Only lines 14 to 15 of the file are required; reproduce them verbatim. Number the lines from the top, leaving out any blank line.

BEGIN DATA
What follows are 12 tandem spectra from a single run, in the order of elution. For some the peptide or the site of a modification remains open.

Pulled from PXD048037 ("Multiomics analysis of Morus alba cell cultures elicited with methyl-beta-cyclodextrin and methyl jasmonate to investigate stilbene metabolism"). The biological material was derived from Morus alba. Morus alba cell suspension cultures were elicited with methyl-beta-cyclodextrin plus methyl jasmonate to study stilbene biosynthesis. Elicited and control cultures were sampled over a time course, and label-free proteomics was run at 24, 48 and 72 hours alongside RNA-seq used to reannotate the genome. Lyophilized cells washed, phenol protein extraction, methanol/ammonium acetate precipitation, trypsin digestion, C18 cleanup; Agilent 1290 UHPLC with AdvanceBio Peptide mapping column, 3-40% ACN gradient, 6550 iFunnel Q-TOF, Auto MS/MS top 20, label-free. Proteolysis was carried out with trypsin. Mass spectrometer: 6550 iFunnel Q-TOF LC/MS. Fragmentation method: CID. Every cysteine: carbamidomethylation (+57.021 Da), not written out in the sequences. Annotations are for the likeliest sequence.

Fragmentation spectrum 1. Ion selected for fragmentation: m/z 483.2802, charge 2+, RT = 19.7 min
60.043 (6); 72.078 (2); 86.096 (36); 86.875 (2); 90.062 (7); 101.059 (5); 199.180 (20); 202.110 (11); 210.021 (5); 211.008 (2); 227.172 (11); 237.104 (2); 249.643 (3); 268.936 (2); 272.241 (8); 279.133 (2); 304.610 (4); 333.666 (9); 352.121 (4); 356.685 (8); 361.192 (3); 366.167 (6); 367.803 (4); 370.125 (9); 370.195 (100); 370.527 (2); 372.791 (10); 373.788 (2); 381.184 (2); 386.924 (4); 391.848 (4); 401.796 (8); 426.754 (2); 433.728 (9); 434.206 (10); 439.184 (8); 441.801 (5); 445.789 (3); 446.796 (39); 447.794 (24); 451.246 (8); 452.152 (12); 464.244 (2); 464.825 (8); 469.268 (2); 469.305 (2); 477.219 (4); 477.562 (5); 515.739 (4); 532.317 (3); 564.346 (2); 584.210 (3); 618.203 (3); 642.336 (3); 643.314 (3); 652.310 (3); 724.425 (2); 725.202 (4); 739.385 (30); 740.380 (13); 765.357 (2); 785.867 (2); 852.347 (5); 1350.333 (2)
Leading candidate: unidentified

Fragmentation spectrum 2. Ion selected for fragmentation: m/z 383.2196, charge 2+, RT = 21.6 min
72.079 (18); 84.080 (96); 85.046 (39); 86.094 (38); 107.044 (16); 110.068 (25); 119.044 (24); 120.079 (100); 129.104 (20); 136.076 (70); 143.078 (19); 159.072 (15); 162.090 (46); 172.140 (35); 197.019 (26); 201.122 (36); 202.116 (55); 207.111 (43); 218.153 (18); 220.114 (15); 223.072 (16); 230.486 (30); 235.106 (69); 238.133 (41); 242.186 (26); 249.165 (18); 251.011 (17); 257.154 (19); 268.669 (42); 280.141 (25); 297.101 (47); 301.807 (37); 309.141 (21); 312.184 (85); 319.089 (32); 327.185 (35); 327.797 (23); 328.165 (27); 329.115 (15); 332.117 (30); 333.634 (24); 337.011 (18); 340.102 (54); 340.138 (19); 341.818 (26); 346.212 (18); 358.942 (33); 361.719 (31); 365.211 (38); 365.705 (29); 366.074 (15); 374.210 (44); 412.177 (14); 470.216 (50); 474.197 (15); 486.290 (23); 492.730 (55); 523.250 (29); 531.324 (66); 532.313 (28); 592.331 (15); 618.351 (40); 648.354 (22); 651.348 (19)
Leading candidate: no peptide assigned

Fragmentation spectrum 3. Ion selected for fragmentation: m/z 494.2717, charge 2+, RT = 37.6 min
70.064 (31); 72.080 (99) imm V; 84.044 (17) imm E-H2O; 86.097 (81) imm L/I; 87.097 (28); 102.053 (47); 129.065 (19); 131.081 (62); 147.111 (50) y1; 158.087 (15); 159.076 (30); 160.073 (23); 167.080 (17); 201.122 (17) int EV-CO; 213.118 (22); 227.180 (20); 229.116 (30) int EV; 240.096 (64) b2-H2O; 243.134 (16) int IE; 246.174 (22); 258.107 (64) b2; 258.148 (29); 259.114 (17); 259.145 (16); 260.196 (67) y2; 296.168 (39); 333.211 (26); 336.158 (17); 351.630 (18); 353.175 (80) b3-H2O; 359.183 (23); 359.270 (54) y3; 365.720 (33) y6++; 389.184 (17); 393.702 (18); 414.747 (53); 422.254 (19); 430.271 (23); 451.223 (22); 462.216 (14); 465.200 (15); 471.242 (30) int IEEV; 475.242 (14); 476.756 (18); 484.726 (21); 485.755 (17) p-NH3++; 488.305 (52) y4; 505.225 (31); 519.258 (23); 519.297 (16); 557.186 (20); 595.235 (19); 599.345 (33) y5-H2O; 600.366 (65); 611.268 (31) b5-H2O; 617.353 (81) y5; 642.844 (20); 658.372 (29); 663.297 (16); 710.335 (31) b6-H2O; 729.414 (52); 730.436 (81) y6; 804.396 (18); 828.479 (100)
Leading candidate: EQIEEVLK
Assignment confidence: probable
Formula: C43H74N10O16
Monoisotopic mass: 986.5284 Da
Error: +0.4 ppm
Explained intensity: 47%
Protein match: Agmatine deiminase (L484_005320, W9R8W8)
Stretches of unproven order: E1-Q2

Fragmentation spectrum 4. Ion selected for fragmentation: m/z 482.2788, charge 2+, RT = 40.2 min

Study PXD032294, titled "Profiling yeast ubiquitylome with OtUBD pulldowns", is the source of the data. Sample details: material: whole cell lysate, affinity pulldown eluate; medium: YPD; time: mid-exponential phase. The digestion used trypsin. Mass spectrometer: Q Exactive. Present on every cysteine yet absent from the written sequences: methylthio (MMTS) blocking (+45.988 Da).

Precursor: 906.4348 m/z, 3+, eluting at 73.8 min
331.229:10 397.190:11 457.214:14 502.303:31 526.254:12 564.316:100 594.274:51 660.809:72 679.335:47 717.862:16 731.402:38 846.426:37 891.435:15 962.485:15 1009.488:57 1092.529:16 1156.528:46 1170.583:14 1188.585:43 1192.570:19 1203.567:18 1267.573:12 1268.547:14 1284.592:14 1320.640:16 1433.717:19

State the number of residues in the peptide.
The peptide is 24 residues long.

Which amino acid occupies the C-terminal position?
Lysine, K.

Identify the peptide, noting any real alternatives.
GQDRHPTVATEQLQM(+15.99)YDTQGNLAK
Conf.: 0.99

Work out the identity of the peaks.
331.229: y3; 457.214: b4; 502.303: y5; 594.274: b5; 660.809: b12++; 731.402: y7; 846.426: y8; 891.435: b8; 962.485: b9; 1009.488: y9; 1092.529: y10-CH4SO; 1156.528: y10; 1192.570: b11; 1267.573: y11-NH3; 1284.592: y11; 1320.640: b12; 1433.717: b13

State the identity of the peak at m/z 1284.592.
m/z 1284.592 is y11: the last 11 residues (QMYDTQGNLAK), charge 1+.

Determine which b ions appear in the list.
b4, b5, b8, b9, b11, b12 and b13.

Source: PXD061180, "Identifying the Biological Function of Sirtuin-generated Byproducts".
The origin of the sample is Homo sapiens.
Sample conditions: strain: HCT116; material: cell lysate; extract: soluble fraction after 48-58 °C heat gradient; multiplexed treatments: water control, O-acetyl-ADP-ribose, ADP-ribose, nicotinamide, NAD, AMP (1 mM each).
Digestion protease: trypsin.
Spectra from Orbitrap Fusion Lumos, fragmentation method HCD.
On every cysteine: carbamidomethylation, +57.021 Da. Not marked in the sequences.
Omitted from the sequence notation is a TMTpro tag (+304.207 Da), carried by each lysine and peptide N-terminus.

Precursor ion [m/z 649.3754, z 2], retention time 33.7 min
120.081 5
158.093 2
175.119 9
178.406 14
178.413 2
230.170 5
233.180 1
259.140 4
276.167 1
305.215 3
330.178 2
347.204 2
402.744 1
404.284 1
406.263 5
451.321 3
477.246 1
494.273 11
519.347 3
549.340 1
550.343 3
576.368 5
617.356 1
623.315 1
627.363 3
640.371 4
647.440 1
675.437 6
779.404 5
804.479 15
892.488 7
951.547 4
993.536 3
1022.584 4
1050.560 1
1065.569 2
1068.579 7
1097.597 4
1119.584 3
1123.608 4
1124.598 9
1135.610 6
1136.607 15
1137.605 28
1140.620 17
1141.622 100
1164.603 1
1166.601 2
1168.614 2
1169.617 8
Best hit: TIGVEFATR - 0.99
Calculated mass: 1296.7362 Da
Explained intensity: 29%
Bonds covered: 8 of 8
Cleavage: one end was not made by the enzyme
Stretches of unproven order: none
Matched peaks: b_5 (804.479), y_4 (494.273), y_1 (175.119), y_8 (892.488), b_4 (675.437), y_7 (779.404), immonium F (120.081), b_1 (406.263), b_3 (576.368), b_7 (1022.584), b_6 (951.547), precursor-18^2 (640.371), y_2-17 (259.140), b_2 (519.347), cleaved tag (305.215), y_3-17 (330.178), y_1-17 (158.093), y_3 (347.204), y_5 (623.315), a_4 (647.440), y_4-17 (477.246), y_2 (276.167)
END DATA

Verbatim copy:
Monoisotopic mass: 986.5284 Da
Error: +0.4 ppm